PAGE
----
Pope's valet, 2nd man indicted in 'Vatileaks' case
August 13, 2012
Paolo Gabriele, the Pope’s valet, has been formally indicted for aggravated theft in connection with the release of confidential papal documents. Another Italian layman was also indicted as an accomplice.
Claudio Sciarpelletti, a computer analyst employed by the Vatican Secretariat of State, was charged with “aiding and abetting” Gabriele. According to Father Federico Lombardi, the papal spokesman, Sciarpelleti played a minor role in the leaks.
Sciarpelletti’s name was disclosed for the first time in the report issued August 13. Previously Vatican officials had said that no one other than Gabriele was a target for prosecution. However, Vatican officials evidently do not consider Sciarpelletti a major figure in the “Vatileaks” investigation. Although he has been suspended from his job at the Secretariat of State, he continues to receive his salary.
The 35-page report presented by the investigating magistrate, Piero Bonnet, did not name any other Vatican officials in connection with the leaks. However, prosecutor Nicola Picardi said that an investigation continues. “We don’t think we have finished our work,” he said. The investigation could focus on other Vatican officials who may have encouraged Gabriele to release the papal correspondence, or helped him to make connections with Italian journalists who released the documents.
Gabriele apparently stole, copied, and passed along confidential papal correspondence in a bid to expose what he saw as corruption within the Vatican. His lawyer has indicated that Gabriele was motivated by loyalty to Pope Benedict, and thought the Pope had not been adequately informed about the corruption. The indictment says that Gabriele was in possession of not only papal documents, but a few gifts that had been sent to the Pontiff, including a gold nugget.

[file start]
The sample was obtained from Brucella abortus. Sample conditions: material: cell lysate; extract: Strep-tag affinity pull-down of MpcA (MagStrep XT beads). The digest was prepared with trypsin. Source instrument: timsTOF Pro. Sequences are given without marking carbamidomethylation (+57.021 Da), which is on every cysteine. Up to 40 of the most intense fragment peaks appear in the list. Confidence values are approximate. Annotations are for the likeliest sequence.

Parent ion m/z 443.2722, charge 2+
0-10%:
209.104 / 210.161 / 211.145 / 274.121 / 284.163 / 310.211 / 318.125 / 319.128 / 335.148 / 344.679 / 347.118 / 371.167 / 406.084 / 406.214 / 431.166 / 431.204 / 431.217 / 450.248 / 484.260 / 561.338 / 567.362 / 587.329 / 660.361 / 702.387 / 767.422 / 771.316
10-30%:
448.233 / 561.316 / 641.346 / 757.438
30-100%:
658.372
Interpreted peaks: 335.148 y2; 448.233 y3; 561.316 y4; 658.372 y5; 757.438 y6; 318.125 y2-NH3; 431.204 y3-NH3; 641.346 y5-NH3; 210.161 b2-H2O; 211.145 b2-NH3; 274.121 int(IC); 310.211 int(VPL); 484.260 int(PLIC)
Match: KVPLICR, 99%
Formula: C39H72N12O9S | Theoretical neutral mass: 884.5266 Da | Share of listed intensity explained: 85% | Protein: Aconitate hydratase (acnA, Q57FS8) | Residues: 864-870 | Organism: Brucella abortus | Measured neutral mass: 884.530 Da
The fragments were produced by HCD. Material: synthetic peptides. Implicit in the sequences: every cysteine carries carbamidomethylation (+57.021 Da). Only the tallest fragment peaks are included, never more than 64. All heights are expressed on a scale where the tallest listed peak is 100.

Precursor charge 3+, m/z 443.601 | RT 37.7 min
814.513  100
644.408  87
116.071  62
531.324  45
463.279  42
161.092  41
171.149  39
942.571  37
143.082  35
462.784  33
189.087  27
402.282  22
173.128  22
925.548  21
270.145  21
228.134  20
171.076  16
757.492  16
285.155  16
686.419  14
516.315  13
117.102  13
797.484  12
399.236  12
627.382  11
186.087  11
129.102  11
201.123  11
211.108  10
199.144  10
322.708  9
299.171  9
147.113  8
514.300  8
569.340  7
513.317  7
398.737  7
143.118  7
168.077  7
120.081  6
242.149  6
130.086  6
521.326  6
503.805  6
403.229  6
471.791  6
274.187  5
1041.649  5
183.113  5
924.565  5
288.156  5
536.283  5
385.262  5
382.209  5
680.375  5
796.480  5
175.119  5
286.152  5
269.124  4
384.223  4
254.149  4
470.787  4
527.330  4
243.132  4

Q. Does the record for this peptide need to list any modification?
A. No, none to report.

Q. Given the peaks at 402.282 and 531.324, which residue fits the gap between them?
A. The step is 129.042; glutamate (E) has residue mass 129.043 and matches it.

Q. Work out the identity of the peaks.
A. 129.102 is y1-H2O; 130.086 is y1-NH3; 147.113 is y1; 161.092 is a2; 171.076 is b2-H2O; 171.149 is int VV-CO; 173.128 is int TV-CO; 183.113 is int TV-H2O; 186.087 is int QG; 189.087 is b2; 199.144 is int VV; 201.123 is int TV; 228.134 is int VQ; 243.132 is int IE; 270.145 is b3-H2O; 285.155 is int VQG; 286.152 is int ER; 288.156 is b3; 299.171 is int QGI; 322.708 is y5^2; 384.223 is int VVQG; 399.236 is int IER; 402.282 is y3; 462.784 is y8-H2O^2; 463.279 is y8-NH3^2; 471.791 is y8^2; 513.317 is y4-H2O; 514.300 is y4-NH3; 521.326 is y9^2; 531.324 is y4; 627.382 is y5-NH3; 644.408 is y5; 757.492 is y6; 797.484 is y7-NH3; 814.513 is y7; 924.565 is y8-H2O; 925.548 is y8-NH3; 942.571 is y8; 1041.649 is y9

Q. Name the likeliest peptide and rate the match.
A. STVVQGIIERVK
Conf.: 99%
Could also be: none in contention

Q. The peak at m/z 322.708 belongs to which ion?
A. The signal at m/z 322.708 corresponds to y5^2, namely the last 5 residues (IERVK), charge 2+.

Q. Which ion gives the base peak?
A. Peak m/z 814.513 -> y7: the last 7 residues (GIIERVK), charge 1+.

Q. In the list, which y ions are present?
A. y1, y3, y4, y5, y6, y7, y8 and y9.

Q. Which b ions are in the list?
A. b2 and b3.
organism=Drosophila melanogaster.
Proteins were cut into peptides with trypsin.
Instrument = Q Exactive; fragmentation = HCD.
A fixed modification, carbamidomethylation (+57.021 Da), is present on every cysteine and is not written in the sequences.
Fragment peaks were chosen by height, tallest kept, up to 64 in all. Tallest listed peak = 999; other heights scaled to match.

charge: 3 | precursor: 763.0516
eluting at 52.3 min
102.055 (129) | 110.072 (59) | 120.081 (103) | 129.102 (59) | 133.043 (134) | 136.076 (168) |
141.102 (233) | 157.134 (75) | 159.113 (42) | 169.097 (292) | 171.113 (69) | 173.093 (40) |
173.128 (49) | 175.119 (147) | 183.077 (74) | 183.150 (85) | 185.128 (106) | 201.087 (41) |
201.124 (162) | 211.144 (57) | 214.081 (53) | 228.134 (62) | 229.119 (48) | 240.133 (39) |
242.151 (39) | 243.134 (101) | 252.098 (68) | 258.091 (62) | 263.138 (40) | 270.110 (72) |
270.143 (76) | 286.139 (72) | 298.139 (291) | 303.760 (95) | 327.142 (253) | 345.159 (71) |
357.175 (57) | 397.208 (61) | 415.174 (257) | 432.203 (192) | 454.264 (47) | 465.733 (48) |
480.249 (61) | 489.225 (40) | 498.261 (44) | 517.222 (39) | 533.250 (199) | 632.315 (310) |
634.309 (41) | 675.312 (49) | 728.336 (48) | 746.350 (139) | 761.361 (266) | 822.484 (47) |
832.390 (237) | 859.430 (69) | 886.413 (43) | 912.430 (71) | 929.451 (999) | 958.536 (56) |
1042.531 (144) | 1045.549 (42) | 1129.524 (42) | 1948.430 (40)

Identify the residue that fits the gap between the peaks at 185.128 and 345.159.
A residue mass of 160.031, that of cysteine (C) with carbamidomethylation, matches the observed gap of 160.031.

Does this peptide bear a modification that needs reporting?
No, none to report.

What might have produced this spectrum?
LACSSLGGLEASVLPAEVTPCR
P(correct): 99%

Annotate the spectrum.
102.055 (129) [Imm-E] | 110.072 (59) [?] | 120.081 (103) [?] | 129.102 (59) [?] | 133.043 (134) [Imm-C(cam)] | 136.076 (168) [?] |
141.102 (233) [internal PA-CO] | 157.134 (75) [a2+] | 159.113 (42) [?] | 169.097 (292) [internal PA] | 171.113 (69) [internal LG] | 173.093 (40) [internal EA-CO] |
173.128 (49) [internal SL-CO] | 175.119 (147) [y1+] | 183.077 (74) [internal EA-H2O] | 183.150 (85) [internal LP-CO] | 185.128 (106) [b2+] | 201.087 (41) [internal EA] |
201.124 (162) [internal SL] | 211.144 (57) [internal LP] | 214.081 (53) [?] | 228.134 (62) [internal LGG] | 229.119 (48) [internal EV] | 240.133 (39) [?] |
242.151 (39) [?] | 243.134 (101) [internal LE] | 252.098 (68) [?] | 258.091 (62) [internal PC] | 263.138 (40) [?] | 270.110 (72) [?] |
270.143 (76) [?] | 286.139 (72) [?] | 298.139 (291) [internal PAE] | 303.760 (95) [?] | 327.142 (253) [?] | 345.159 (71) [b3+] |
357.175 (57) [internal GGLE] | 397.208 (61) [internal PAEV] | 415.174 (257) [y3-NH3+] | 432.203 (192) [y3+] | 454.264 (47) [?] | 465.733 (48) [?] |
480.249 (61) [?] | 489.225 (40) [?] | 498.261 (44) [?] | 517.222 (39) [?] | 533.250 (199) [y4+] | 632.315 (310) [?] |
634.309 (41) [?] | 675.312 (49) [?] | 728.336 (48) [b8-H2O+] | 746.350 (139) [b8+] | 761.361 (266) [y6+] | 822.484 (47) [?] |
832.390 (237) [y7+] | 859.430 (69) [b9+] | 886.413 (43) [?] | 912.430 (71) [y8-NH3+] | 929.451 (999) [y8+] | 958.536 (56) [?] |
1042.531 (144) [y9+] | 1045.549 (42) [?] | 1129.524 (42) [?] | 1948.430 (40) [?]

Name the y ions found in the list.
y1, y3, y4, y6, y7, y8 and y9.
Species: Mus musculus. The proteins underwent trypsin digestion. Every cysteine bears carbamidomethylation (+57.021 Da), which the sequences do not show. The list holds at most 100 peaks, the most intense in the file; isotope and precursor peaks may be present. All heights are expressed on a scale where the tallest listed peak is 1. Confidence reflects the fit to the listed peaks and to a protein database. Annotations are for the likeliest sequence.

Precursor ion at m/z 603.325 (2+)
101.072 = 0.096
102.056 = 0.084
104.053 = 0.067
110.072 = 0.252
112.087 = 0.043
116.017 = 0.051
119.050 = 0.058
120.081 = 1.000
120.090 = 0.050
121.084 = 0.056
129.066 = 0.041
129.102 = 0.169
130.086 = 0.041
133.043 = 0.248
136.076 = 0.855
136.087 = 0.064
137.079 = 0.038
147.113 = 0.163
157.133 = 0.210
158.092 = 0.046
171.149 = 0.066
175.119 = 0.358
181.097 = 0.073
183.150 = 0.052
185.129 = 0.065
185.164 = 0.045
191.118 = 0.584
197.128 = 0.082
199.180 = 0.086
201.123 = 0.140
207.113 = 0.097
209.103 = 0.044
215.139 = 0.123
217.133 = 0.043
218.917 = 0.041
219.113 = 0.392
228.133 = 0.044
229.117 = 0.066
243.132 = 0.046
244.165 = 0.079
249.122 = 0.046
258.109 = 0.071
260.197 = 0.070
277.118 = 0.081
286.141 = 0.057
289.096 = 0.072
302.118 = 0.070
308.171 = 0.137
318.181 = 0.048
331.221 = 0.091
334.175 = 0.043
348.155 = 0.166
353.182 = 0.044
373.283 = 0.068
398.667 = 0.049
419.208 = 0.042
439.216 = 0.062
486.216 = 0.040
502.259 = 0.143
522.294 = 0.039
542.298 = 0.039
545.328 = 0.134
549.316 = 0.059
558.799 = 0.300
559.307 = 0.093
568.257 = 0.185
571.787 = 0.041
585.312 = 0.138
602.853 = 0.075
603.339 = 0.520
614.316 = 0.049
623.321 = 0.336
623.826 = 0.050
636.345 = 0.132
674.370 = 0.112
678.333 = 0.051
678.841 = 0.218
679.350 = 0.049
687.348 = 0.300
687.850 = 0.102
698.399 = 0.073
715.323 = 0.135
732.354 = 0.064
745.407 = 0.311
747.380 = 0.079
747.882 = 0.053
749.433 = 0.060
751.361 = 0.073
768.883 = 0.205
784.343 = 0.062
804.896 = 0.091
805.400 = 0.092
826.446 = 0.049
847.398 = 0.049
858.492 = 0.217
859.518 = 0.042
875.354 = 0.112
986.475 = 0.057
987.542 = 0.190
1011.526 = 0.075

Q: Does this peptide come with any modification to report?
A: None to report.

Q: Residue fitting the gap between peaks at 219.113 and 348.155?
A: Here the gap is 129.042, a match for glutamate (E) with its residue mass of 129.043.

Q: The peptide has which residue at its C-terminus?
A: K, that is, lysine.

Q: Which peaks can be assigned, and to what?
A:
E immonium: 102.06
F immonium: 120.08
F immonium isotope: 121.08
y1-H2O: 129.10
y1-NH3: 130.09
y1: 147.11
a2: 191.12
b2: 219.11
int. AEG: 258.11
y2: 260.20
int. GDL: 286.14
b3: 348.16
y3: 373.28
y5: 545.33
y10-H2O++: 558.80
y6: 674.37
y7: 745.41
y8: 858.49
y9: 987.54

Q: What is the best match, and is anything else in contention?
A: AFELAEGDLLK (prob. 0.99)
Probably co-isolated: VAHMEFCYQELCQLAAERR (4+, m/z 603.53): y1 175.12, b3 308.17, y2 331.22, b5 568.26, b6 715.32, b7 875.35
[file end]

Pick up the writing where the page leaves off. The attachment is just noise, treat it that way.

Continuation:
When he was first arrested in May, Gabriele denied involvement with the leaks, and told the Pope’s private secretary, Msgr. Georg Ganswein, that he was being treated as a scapegoat for the Vatileaks scandal. However, he later admitted his role. His lawyer insists that Gabriele acted alone. Pope Benedict will not involve himself with the trial of Gabriele, Father Lombardi said, adding that the Pope shares the determination of Vatican prosecutors to have "complete transparency" in the process. "The Pope clearly intends to respect the work of the magistrates and its outcome," the papal spokesman said.
If he is convicted, Gabriele could face a prison sentence of up to 6 years, which would be served in an Italian jail until the terms of agreements between the Vatican and the Italian government.
All comments are moderated. To lighten our editing burden, only current donors are allowed to Sound Off. If you are a donor, log in to see the comment form; otherwise please support our work, and Sound Off!